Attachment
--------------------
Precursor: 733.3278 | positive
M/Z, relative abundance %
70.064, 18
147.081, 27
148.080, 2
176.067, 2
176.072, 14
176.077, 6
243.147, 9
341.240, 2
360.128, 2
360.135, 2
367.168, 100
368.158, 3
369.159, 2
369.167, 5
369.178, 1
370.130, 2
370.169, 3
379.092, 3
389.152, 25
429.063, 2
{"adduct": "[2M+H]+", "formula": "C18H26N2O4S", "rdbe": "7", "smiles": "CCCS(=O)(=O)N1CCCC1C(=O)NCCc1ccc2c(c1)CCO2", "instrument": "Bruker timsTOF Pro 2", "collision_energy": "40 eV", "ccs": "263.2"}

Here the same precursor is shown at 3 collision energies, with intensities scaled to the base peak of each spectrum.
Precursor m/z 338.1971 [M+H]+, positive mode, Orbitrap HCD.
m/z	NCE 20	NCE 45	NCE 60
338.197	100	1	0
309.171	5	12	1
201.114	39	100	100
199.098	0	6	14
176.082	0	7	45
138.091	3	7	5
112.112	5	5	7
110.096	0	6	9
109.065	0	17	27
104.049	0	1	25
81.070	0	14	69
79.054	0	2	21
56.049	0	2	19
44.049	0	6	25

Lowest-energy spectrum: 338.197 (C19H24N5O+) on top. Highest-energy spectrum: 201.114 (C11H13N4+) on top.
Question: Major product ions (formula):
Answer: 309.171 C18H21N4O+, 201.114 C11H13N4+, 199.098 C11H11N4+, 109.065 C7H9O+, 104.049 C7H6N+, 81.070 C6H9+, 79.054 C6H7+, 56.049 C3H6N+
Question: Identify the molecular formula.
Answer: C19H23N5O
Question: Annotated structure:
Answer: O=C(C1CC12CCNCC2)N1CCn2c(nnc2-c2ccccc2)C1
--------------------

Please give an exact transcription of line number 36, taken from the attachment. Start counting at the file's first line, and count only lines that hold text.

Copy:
104.049	0	1	25